Vegetables are a great source of important vitamins and minerals. But when you're on a keto diet, you have to be careful when adding them to your meals. The carbs in vegetables can easily add up if you eat too much of the wrong kind, sabotaging your dieting attempts along the way.
A good rule of thumb is to opt for low-carb vegetables that are dense in micronutrients and fiber. That's easier said than done, because fresh produce doesn't really come with nutrition labels. This is why you'll need to do your research first before going grocery shopping.
To make vegetable shopping easier for you, we put together a list of the top 20 keto-approved vegetables that are also easy to incorporate into keto meals. We also give you simple-to-follow rules you can use next time you go vegetable shopping.
Our top-15 list also includes net carbs for each vegetable, as well as their micronutrient content and their health benefits.
If it's green and leafy, then it's good for you. Most leafy greens are low in carbs but rich in key micronutrients, most notably vitamin K, vitamin C, iron, and calcium . They're also a reliable source of magnesium – a mineral that’s hard to get from a high-fat, low-carb diet.
Another useful rule is to avoid below-ground vegetables and eat only those that grow above ground. Below-ground vegetables (root crops) tend to be higher in sugars and starches. Still, some above-ground veggies like corn, pumpkin, and peas are also starchy while some roots are fairly low in carbs, so be careful with this rule.
Also, avoid sweet-tasting vegetables. The sweet taste obviously comes from the vegetable's high sugar content. Examples of sweet veggies to avoid include carrots, butternut squash, corn, leeks, and yams.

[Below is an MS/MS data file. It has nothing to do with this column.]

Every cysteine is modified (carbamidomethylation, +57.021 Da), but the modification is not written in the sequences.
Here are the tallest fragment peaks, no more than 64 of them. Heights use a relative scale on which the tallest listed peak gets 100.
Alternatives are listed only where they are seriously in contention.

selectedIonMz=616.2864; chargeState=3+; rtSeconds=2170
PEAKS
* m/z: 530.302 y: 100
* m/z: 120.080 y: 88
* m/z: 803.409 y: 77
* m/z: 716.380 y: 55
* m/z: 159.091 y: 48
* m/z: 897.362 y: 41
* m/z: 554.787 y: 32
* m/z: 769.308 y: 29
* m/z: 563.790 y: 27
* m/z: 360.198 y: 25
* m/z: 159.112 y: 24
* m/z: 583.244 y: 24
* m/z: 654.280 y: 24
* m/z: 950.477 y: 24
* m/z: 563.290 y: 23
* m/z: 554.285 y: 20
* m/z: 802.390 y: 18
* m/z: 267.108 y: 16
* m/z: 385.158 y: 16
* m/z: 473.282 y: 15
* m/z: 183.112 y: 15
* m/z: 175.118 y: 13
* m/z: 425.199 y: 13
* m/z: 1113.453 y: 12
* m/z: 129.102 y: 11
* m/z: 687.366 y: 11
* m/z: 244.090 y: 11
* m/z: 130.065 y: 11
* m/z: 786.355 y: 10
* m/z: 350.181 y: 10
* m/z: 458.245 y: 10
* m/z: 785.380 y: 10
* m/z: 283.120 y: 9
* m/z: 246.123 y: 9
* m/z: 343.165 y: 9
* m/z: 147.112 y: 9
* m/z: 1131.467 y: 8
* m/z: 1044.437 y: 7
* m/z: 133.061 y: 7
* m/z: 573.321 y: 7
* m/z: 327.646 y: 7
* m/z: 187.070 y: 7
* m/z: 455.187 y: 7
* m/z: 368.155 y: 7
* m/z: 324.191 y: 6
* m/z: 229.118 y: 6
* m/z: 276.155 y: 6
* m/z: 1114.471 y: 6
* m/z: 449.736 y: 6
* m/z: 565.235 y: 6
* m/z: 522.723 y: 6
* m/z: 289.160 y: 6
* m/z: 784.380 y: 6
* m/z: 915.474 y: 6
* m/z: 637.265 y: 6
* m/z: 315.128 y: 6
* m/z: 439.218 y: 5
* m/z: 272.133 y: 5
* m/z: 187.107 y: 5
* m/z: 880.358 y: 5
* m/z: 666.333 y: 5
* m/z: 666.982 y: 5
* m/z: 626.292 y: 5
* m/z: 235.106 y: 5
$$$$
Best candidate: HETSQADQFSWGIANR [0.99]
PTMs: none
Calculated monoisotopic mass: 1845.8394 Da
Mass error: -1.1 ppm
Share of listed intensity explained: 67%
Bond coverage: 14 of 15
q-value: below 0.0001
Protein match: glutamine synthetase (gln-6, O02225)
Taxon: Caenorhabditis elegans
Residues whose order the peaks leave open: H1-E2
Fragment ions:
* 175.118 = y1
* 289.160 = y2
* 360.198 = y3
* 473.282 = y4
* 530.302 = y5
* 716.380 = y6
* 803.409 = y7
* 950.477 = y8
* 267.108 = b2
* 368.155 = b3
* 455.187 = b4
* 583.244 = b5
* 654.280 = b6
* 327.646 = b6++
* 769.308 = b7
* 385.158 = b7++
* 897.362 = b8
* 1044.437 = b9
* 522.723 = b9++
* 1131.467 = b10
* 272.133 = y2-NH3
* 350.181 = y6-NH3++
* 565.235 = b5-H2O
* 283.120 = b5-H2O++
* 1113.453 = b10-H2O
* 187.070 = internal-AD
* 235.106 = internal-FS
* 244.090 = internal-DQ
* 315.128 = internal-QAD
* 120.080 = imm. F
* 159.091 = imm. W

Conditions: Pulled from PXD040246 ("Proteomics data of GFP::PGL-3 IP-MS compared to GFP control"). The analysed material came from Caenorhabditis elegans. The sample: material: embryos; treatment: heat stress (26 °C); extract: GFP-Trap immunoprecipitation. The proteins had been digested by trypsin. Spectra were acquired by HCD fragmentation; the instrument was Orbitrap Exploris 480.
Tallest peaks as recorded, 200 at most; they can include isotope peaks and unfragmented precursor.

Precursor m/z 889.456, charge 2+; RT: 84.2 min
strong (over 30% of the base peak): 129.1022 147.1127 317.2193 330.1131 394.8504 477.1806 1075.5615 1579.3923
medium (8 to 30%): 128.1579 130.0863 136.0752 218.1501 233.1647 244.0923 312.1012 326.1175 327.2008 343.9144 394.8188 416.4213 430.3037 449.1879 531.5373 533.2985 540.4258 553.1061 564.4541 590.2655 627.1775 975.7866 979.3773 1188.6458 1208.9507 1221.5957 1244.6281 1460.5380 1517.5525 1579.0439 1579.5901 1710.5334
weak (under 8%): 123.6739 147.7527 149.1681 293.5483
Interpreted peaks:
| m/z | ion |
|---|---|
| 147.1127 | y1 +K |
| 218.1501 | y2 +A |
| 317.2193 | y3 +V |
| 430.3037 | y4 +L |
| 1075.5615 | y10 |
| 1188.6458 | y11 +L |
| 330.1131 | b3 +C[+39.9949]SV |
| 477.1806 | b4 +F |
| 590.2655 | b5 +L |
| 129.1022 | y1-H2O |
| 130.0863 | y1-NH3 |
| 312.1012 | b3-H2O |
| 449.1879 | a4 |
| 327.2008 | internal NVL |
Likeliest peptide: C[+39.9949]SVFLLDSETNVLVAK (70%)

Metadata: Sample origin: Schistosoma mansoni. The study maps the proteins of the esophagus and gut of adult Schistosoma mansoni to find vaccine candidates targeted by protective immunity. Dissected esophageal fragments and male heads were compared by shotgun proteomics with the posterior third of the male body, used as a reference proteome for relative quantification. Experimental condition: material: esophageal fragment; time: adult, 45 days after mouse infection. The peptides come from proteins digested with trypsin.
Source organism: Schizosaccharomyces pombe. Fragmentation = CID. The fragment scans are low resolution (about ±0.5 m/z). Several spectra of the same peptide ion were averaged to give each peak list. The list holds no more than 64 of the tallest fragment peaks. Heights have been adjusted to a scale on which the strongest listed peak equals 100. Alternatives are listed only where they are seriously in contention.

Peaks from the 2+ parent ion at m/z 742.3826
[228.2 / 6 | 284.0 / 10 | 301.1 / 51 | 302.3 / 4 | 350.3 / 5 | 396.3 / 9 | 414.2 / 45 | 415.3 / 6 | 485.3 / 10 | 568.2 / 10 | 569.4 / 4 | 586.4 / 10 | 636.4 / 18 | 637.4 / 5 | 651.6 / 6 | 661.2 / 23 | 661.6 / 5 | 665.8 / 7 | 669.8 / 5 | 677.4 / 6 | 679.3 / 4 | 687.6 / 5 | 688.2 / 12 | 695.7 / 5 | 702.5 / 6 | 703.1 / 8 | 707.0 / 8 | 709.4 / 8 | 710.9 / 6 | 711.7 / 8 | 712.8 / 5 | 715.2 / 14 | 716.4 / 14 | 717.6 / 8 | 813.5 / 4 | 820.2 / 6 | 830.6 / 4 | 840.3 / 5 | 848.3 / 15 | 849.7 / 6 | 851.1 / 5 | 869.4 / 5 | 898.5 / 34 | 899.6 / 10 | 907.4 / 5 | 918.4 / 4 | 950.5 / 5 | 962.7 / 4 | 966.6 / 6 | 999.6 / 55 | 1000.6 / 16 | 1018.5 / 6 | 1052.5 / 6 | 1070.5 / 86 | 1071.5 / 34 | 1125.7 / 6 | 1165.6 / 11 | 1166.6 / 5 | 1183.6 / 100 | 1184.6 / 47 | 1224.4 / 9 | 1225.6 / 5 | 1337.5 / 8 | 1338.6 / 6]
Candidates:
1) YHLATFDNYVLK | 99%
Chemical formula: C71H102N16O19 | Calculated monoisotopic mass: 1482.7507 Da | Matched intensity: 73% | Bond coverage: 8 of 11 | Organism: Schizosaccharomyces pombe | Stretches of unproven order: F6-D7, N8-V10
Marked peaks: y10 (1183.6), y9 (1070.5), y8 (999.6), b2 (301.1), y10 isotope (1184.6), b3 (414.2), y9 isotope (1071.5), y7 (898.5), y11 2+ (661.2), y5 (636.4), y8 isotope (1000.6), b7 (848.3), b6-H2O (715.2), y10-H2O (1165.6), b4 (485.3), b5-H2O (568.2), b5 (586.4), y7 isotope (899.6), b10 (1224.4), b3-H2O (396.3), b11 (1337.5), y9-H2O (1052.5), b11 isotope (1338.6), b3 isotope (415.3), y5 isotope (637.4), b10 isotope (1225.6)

Before vegetable shopping, research their nutrient profile first, then make a grocery list. You can also use our grocery list feature to get a personalized grocery list straight to your email.
The vegetables you’ll see below contain less than 10 grams of net carbs per 100 grams of raw product. Net carbs are total carbs minus the fiber (because fiber doesn't affect ketosis). They are ranked in order of the lowest to highest carb content. Read about their micronutrient profile and health benefits.
Bok choy is 95% water but is still one of the most nutrient-dense vegetables out there. One study ranked bok choy second for nutrient density out of 41 nutrient-rich plant foods . You only get 13 calories from 100 grams of raw bok choy but plenty of vitamin A, C, K, and more [3, 4].
Spinach is exceptionally rich in vitamin A, containing 188% of the daily value (DV) for this vitamin. It is also rich in vitamin C, folate, vitamin K, magnesium (20% DV), and potassium. One study review states that besides providing antioxidant protection, compounds in spinach are shown to suppress appetite and aid in weight loss .
Avocados are a keto staple for three main reasons: they're low in carbs, high in fat, and moderate in protein. Sounds like the perfect keto food. Avocados are also rich in the antioxidants vitamins C and E and as well as the minerals magnesium and potassium.
Celery is mostly water (95%) but still rich in key nutrients. Celery is an excellent source of folate, potassium, vitamin A, and fiber . Dipped in almond butter or buttery sauces, celery is great for making tasty keto-approved snacks.
Asparagus has a unique, earthy flavor that goes well with keto-friendly sauces like Hollandaise and mustard. It also pairs perfectly with eggs and bacon. Nutrition-wise, asparagus is rich in fiber, calcium, magnesium, zinc, selenium, and folate . Studies on asparagus show that it contains compounds that provide antioxidant, antibacterial, anti-inflammatory, and liver health protection .
Cauliflower is an excellent low net-carb source of dietary fiber, with 100 grams providing 10% DV. It is a popular rice substitute in keto cooking and its neutral taste makes it an ideal base for almost any meal. Make sure not to cook but steam, stir-fry, or microwave cauliflower to preserve its nutrients .